They say possession is nine tenths of the law, but that last tenth can get mighty interesting if the thing you don't possess when the cops come along is, for example, identification, or clothing, or, apparently morals. Paul Hunter's 1961 novel Morals Charge deals with an eighteen-year old named Nancy who is lusted after by her mother's boyfriend, falls into the clutches of a big city racketeer, is jailed on a morals charge and abused by cops intent on using her to snare bigger prey. Paul Rader handles the cover work here, and it's a typically excellent effort. Mid-century paperback art would be far less entertaining without him, and though everything he does is great, if you want to see some of our favorites, check here, here, here, and here. We also have a mini-collection here.
She's not the sharpest ho in the toolshed.
Lana, by Joan Ellis, is sleaze fiction about a fifteen-year-old girl with poor critical reasoning skills. Which is to say she's D-U-M. Basically, she falls for an older guy who pimps her out. Her rationalizations around this are hilarious. Prostitutes often form co-dependent bonds with their pimps, so we hear, but Ellis didn't handle that aspect with sufficient skill, instead making poor Lana flat-out superficial. But hey—it's a sleaze novel. You don't go into it expecting Les Miserables. This is copyright 1960 with Paul Rader cover art (of a figure that looks a lot like Elsa Martinelli). By the way, if for some reason you don't know the term “ho,” look here.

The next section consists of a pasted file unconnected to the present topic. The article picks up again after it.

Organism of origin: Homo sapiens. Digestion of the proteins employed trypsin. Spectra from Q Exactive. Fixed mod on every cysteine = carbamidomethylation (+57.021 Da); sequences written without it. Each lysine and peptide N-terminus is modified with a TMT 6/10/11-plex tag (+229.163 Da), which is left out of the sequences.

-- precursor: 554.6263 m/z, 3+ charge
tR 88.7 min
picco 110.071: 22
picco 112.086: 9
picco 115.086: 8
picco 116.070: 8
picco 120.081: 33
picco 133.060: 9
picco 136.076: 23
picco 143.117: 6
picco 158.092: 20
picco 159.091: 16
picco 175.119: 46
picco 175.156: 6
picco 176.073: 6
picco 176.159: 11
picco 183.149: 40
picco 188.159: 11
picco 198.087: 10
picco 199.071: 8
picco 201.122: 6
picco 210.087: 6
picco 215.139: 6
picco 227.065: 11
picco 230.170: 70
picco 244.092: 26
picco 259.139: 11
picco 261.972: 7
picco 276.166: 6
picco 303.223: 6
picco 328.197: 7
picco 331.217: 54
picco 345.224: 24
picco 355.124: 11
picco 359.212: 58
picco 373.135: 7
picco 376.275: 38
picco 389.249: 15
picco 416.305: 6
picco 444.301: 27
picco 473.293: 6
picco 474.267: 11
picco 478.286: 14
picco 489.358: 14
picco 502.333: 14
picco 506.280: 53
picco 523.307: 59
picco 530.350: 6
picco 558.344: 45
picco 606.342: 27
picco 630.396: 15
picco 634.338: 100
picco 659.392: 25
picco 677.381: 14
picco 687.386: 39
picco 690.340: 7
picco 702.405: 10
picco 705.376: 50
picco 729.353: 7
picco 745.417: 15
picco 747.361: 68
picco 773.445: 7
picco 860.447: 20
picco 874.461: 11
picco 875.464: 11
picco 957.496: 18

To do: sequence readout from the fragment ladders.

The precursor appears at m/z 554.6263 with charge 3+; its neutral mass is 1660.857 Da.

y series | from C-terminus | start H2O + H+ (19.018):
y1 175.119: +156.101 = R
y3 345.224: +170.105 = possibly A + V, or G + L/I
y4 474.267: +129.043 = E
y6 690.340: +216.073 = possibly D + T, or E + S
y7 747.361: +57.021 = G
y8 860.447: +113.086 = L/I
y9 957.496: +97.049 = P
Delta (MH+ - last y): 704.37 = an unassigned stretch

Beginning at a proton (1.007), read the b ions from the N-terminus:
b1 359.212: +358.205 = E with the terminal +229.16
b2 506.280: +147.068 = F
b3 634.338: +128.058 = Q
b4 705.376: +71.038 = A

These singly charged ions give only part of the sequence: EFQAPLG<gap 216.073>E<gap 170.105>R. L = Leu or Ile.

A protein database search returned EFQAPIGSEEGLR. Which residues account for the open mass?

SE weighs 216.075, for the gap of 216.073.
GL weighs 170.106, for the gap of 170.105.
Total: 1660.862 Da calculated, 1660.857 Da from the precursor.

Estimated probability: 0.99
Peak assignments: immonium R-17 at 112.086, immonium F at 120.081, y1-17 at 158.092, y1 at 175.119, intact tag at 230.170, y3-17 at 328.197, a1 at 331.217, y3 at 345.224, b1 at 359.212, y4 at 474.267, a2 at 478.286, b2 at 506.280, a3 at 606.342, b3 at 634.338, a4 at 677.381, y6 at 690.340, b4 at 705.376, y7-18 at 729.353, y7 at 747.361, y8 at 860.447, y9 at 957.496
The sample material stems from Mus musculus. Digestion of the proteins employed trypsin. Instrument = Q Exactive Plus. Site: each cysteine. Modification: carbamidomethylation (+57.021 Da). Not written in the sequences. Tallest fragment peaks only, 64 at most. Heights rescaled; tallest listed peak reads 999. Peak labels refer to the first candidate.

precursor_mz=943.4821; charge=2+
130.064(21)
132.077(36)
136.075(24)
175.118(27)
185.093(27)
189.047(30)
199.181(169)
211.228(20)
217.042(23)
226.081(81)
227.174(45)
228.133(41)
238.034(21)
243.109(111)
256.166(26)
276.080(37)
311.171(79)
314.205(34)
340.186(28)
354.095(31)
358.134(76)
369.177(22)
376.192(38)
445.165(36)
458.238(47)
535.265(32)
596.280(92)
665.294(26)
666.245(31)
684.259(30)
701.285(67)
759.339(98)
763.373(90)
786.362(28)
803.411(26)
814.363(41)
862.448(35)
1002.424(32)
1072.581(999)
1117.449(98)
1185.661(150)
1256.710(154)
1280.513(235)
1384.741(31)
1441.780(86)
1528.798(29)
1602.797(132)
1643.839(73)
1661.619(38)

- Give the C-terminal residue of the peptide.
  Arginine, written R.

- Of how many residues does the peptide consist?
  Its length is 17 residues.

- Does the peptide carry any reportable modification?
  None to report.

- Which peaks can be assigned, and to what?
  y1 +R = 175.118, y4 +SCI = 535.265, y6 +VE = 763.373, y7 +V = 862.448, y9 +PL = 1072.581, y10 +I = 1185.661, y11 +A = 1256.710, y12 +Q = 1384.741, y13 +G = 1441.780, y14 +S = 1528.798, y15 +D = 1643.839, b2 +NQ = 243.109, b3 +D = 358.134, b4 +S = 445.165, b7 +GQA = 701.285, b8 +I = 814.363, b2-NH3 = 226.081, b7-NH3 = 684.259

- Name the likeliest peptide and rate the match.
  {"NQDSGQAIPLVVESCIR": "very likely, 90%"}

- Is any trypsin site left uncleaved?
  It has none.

We'll play the corporate merger game later. Just this once I actually need you to type something.
Above you see a cover for Sin Now, Pay Later, which was written by Allan Horn, the keen literary mind behind such books as Molester's Trap and Whore from Maupin Street. And you wonder why all these guys wrote under pseudonyms. Sin Now, Pay Later is 1967 with cover art by Paul Rader.
You'll need to use some deodorant before I do anything like that again.
1964's The Mark of a Man tells the story of a mill worker in a dead end town who has simple desires, but whose girlfriend wants him to show more ambition. You know that's a recipe for trouble. Collier's prose is better than normal for Midwood, according to one review we read, but we're more interested, as usual, in artist Paul Rader, who was showcased on scores of Midwood covers and is great here as well. We've featured him often, but if you're unfamiliar with his work we suggest you behold his genius here, here, here, and here. You'll be glad you did.
You know what? Don't worry about it. The first time wasn't that great anyway.